Bear in mind, too, that if the company you are interviewing with is a direct competitor to your previous employer, they probably have a pretty good idea of your previous employer’s contract conditions.

From a human resources point of view, if the candidate is willing to ditch a previous employer without giving sufficient notice, what’s to say they won’t do it again in the future?

Also, if you are quitting a current job mid-contract to join a new one, I recommend you don’t mention that at the interview. Make it clear that you are leaving your current job regardless of whether or not this interview is successful, even if that’s not strictly true.

Of course, it goes without saying that you should avoid bad-mouthing your previous employer at all costs, even if the interviewer playfully invites you to.

4) Are you financially motivated?

Again, the obvious answer here (one would think) is to say “no.” After all, many job interviews are a game of brinksmanship, where the employer is constantly testing the waters to see how many hours they can get you to work for as little pay as possible. That’s not a dig at any particular company, just the realities of capitalism.

However, any half-decent interviewer will see right through your insincerity if you give such an answer.

… companies in Japan don’t try to hire fools, even if a few do tend to slip through!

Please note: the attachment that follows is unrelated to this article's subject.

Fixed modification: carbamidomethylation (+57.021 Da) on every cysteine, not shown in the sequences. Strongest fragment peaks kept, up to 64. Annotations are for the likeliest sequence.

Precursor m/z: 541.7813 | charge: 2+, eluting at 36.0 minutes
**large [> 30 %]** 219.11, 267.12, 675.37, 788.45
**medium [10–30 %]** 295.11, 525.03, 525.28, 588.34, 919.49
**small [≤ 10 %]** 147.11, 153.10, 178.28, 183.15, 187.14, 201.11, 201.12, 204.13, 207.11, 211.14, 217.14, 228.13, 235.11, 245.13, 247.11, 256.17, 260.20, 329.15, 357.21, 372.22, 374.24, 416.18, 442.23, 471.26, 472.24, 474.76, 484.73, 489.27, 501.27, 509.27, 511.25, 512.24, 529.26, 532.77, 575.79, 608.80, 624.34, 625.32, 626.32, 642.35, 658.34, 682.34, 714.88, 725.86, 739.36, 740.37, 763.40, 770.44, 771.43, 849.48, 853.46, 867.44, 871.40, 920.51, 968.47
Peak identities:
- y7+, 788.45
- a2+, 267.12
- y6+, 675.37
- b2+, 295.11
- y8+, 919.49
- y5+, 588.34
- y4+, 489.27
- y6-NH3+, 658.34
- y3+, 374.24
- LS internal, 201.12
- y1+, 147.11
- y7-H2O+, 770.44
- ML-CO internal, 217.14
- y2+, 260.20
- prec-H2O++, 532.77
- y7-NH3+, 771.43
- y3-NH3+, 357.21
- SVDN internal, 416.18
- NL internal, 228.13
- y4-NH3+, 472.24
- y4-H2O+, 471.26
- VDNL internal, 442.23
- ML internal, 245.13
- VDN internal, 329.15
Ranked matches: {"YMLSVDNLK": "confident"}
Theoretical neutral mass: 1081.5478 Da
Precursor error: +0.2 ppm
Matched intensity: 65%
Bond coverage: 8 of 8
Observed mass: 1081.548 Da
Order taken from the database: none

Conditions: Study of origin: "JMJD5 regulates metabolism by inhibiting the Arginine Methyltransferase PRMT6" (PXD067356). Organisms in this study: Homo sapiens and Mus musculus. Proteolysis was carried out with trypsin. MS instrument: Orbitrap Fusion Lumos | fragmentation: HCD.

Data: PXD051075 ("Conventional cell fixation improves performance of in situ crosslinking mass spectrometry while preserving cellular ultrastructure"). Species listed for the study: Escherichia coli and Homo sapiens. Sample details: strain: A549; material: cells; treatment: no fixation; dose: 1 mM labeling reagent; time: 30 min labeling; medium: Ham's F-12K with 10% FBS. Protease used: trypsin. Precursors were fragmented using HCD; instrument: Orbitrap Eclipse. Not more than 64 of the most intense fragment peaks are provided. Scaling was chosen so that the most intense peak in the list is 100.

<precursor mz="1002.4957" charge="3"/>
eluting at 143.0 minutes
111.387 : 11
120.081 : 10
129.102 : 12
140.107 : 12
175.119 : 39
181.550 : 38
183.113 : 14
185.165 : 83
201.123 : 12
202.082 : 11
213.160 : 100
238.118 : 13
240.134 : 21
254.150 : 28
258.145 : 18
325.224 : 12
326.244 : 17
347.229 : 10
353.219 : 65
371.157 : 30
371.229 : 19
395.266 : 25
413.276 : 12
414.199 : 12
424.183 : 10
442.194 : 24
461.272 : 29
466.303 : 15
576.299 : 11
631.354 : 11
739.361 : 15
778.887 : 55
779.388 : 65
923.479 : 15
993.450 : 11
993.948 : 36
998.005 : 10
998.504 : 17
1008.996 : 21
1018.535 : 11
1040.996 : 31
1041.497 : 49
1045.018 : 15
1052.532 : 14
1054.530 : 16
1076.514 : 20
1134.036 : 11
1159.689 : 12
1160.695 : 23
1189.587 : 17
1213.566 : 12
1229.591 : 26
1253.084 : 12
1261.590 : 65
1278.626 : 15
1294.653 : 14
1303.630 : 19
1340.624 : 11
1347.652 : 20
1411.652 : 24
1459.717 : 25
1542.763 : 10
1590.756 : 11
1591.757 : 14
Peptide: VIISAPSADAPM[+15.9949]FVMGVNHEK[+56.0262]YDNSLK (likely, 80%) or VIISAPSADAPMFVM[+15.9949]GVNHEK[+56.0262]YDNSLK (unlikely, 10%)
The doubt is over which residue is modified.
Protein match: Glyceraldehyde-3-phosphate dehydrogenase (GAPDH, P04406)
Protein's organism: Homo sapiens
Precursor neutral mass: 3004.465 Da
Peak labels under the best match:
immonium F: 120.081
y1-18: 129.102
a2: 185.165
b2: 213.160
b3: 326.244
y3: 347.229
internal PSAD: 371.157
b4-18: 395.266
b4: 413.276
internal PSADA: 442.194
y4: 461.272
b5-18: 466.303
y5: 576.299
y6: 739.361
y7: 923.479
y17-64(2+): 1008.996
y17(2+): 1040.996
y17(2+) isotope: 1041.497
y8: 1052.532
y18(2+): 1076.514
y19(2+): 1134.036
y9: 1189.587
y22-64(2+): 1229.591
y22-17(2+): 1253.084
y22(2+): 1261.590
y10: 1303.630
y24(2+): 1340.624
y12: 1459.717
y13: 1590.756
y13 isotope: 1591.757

Instead, try to be a bit more balanced. Say something like: “Money isn’t my only motivation” or “I find job satisfaction more important than money.”

Don’t disregard money altogether, as in all honesty — only a fool would do so. For all their flaws, companies in Japan don’t try to hire fools, even if a few do tend to slip through!

5) What interests you about our company?

In other words, time to kiss some posterior!

This is the part where you show the interviewer how thoroughly you have researched the company (which you definitely need to do!) and how many of their “achievements” you can recite. Be sure to emphasize why these points make the company a good fit for you and what you can bring to the table that will benefit them and, ultimately, enhance their workforce in the future.

The points I mention here are, in many ways, generalizations.

Not all companies will be like this. Not all interviews will follow this template. Chances are though, that at least one or two of these questions will come up. Unless of course, you’re interviewing in Japanese. In which case, a different approach is required.

In either situation, be mindful of your words but also don’t be too cautious. Remember: a good interview should be as much about the company convincing you to join them, as it is about you convincing them you’re worth an offer.

Good luck with the job hunting everyone!